To Organic or Not To Organic
When people decide to get healthy and eat clean the very first thing that most people usually do is give up meat. Mostly red meat, but sometimes also pork, chicken, and seafood. After the meat goes, it’s usually the desire to eat organic. The question is always, “to organic, or not to organic?” One big reason why people choose to go organic is because they believe that organic is the ULTIMATE version of ‘healthy’. The reason most people don’t actually go organic is because it can be more costly, unfortunately. But other people will weigh the risks vs the benefits and decide to go organic. So, what should you do? Let’s explore.
But What is Organic?
First, let’s talk about what organic is NOT! Organic does not mean the same as “Healthy”. There is no guarantee that something that is organic is going to be healthier than something that is not. This is where the controversy lies with regard to whether or not we should eat organic or not. The reality is that understanding whether or not something is healthier for you is more nuanced. It is much more than putting a word or a label on it.
The official USDA definition of organic is this:
- Produce: fruits and veggies are labeled organic when they have been proven to be grown in soil that had no “prohibited substances” for at least 3 years prior to harvest. This means that in general, no synthetic fertilizers or pesticides were used to grow the food.
- Meats: organic meats were “raised in living conditions that accommodating their natural behaviors”, were allowed to forage for some portion of their food, was given organic feed, and is free from antibiotics and hormones. This means that the cow, for example, was allowed to graze on some grass, and was given organic food while not being injected with antibiotics or any kind of hormones.
Is Organic Healthier?
Organic is definitely a healthier option. In my opinion, it is food the way it was intended. When food is not grown with extra chemicals or tampering (genetically modifying it) then it’s easier for your body to recognize it and process it to get the nutrients out.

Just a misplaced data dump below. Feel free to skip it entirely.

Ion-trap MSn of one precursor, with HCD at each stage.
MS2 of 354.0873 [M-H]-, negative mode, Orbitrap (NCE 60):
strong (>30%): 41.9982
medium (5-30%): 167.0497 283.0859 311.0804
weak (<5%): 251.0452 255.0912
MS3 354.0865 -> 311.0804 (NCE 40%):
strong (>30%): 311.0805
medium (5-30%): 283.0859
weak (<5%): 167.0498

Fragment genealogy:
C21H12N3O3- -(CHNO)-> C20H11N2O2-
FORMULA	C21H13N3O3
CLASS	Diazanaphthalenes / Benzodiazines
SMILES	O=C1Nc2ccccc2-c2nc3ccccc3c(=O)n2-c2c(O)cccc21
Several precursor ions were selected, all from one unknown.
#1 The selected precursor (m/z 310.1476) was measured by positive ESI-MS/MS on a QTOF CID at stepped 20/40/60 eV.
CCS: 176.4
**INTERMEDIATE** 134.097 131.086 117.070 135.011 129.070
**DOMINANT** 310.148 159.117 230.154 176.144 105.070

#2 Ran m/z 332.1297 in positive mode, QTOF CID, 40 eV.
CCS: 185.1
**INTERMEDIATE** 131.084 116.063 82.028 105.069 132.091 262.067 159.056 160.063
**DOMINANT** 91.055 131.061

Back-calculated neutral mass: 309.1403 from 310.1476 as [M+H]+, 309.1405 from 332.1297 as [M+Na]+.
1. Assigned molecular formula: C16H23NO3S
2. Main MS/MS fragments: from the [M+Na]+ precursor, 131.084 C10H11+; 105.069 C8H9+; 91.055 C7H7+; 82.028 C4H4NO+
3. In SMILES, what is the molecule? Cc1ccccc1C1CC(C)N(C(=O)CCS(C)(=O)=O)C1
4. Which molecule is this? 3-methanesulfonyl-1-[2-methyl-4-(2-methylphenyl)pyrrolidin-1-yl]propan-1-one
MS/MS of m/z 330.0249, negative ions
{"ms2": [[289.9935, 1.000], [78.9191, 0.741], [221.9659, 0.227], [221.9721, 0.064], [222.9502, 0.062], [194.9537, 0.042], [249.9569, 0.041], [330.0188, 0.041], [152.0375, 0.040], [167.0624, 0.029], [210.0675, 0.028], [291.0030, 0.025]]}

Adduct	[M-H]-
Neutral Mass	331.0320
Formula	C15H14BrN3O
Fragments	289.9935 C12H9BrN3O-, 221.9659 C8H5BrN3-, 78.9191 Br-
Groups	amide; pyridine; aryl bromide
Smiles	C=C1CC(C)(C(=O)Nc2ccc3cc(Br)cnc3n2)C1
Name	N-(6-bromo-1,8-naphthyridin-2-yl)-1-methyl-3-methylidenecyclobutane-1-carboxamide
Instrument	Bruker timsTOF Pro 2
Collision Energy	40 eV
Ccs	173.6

Organic foods MAY have more nutrients, but how much nutrition that is in a food depends on the soil that it was grown in (healthier soil makes healthier foods) as well as when it was harvested (vine-ripened foods generally have more foods and better flavor than those that were picked un-ripe and ripened on the shelf).
Isn’t it more expensive?
Many times organic foods are more expensive, but there are many factors that contribute to this.
- Organic certification is a costly process. The farmers that do it have to pay a LOT of money to get that designation, so it is passed down to the consumer, YOU.
- A big reason your conventionally grown food is usually less expensive is because it has been subsidized by the government. Meaning that the government pays the farmer for part of your food. This doesn’t happen with organic foods so you have to pay ALL the costs. Not just the remaining cost after subsidization.
- Food is supposed to have an expiration date. Since it does, that means that your food that it grown without certain chemicals will likely go bad before the other type (and that’s not a bad thing!)
- Food is often eaten out of season. If the season for a food is not now, then it will be more expensive because it has to be shipped from further away. You are basically paying shipping and handling for that fresh fruit in December that only grows in the Summer.
These are just a few reasons why organic food seems to be so much more expensive than other. There are ways that you can begin incorporating more Organic foods into your diet without breaking the bank. Stay tuned for the “Dirty Dozen, Clean 15” blog post coming soon!
Do you incorporate organic foods into your diet on a regular basis? Why or why not?